Tennessee legislators had voted to secede on May 6; today the state is officially admitted into the Confederate States of America. A decision is also made to recruit another 400,000 volunteers for the military effort.
The Confederate Congress also makes a crucial decision to move the Confederate capital from Montgomery, Alabama to Richmond, Virginia. They are hoping this move will encourage Virginia citizens to vote for the Ordinance of Secession on May 23. In some ways Richmond is a good strategic move as it’s more connected for rail and supply routes than Montgomery. On the other hand, it places the Confederate government within only a hundred miles of Washington City.
U.S. President Lincoln goes to Trinity Church at 9am to attend the wedding of Military Chief Administrative Officer’s son. He attends a dress parade of the 7th New York with Secretary of State William Seward and at some point in his day goes to Mathew Brady’s photography studio and has a series of photos taken.
Even though General William Harney had recently returned to St. Louis with his position reinstated, what he did not know was that there was a plot in the works to remove him once again. Montgomery Blair, his brother Frank Blair, Jr. and Captain Nathaniel Lyon, all from Missouri, suspected that Harney is a secessionist. Montgomery Blair has drafted an order to remove Harney from command and replace him with Lyon, who would be appointed a Brigadier General. Lincoln had been given the proposal but wanted to talk with General Scott and Secretary of War Cameron first.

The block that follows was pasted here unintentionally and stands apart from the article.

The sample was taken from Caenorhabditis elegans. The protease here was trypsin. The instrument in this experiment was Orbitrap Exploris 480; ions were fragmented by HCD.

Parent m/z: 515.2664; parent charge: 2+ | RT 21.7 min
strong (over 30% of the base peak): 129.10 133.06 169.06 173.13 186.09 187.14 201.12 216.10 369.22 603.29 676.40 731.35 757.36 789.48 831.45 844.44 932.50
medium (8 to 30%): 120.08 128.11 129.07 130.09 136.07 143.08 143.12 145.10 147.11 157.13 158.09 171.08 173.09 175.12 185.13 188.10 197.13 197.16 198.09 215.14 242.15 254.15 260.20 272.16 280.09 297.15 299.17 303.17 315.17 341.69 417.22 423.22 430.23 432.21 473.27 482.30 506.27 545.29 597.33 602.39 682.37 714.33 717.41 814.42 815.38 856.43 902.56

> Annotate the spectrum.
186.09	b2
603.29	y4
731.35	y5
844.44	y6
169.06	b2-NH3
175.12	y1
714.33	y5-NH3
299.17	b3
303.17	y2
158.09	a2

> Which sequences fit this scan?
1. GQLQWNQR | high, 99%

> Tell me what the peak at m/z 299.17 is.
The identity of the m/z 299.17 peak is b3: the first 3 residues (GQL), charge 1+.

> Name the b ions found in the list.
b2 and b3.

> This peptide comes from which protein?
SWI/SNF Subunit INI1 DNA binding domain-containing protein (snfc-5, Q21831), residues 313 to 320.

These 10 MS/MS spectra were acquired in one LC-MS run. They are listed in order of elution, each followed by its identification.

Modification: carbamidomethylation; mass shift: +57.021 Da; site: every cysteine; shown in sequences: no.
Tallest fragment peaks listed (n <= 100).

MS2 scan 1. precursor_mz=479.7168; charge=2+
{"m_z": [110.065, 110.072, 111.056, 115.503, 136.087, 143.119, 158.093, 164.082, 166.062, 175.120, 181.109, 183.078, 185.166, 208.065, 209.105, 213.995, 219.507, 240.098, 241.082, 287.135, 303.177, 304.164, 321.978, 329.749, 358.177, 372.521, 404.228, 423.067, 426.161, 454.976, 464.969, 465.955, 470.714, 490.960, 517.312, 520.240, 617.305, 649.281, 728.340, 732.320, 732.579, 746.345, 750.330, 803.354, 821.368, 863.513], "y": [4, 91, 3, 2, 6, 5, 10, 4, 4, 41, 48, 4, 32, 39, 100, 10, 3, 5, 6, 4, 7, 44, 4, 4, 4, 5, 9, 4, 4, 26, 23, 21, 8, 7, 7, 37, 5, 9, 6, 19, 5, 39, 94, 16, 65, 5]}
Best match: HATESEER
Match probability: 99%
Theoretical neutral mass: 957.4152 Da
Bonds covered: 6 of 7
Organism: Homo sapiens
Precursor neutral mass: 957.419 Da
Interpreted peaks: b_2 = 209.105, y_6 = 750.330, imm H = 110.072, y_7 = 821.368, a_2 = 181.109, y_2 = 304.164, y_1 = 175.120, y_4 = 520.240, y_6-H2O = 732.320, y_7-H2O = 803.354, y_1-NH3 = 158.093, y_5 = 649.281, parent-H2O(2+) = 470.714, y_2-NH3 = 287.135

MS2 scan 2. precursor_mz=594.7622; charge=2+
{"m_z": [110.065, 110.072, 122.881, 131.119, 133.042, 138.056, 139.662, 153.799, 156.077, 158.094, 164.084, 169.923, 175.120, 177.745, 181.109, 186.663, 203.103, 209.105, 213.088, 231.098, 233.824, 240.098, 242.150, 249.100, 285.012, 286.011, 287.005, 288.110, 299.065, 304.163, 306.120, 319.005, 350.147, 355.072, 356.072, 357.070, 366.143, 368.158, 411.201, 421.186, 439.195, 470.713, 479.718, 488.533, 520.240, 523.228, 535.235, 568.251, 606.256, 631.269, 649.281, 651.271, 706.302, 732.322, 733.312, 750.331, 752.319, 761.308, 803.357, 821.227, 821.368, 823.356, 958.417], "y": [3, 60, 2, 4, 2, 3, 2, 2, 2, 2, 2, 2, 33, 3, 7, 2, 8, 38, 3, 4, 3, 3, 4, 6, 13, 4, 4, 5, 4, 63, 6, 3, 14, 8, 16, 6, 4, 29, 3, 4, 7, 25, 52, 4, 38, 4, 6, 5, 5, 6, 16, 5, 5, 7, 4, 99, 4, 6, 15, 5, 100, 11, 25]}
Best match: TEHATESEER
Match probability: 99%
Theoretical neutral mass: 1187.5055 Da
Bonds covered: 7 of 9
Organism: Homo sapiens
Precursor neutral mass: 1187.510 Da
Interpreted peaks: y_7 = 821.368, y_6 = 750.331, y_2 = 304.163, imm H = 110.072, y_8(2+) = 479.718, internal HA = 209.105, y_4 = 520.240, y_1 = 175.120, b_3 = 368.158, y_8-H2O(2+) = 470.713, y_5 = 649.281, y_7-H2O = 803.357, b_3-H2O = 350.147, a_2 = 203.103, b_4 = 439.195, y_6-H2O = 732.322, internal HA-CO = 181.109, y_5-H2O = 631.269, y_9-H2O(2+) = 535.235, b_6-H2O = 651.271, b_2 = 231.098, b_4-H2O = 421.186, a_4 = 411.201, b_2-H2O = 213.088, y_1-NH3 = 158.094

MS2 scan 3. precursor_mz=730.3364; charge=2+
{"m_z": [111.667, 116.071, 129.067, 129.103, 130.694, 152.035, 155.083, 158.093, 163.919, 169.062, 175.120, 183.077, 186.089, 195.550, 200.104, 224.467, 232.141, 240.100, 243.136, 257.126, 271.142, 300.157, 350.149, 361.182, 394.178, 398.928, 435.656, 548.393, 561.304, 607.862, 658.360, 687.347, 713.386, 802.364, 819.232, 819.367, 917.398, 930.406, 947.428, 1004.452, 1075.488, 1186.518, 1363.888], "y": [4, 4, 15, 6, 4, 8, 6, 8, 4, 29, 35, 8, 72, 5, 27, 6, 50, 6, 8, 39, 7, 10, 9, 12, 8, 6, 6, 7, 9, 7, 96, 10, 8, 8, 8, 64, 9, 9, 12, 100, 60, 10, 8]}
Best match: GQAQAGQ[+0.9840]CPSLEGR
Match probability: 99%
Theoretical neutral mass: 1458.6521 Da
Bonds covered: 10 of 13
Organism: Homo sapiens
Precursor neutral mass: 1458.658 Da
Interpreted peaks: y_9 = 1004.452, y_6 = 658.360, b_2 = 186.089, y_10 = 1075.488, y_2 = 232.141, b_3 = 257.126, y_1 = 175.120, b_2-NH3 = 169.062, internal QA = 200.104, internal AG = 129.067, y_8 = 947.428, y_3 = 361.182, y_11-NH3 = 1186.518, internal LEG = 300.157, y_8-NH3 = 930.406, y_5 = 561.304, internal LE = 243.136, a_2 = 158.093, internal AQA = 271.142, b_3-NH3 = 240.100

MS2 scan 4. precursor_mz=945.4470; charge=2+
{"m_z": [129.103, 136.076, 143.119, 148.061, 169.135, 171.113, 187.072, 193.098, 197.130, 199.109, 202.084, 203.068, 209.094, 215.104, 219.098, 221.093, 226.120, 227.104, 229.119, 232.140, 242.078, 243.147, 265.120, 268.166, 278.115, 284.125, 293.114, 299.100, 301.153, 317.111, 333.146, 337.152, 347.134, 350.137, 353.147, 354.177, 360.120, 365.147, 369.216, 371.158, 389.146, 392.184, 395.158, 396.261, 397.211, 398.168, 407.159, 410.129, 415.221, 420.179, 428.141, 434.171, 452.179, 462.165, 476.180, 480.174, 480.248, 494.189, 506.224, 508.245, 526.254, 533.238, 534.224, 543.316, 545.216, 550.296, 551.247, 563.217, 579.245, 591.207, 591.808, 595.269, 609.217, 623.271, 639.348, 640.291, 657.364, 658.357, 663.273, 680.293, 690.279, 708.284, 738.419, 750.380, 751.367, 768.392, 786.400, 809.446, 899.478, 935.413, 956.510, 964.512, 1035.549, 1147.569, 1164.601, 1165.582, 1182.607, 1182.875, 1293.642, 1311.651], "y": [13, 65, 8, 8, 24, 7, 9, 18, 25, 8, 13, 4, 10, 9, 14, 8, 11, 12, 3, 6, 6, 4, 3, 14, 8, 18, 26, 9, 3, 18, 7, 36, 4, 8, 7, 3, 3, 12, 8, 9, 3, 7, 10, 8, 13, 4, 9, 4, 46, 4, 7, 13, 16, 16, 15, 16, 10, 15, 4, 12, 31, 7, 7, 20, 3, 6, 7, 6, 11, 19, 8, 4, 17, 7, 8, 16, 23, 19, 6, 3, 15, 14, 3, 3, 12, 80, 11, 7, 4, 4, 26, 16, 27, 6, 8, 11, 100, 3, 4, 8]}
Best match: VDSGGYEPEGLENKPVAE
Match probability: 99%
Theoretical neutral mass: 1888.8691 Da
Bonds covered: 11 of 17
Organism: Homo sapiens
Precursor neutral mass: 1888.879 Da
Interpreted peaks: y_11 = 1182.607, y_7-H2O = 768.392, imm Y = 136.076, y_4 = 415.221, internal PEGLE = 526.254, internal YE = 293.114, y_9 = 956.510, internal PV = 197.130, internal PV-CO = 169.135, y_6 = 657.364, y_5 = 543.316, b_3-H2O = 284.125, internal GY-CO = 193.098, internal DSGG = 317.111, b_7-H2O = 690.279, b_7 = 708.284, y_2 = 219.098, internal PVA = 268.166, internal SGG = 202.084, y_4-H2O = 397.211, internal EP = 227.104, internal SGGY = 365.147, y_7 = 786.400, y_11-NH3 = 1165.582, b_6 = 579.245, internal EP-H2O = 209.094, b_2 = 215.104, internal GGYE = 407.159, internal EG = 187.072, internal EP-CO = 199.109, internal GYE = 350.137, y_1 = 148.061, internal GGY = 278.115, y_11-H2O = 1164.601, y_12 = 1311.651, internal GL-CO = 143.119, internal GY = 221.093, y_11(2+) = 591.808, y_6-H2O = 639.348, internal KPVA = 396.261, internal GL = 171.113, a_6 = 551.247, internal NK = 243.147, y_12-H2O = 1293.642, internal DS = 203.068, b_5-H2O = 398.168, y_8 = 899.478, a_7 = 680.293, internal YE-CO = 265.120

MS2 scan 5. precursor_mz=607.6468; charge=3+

Cameron was not convinced that Lyon was the right guy for the job, especially after the Camp Jackson affair. But today things fall into place; Cameron, Scott and Lincoln approve the order for Harney’s removal but there is one condition: Frank Blair, Jr. – who is in St. Louis – has to make the final decision on whether Harney should be given the order. Obviously this won’t be an issue because Frank was in on the plot from the beginning.
In New York City, Mary Lincoln takes a ride to the Brooklyn Navy Yard and Greenwood Cemetery, followed by shopping in the afternoon as she continues to purchase items for the White House. At 10:30pm the city band and the Excelsior Brigade line up below Mary’s hotel window to pay their respects. Mary appears at her window, bows her compliments and drops a bouquet to the band as the surrounding crowd cheers gives her a hearty cheer.
Though he was relieved of command in Annapolis yesterday, today Benjamin Butler takes a special train to Washington City. Butler has learned that he is to receive a promotion but has not yet received official notice. He has been asked by Lincoln to come to the White House, but he first stops by to see General Winfield Scott. Scott receives him coldly and is unwilling to listen to Butler’s explanation. Butler would later say that his venting was so emotional that “upon my return to my quarters I threw myself on my lounge, and burst into a flood of tears.”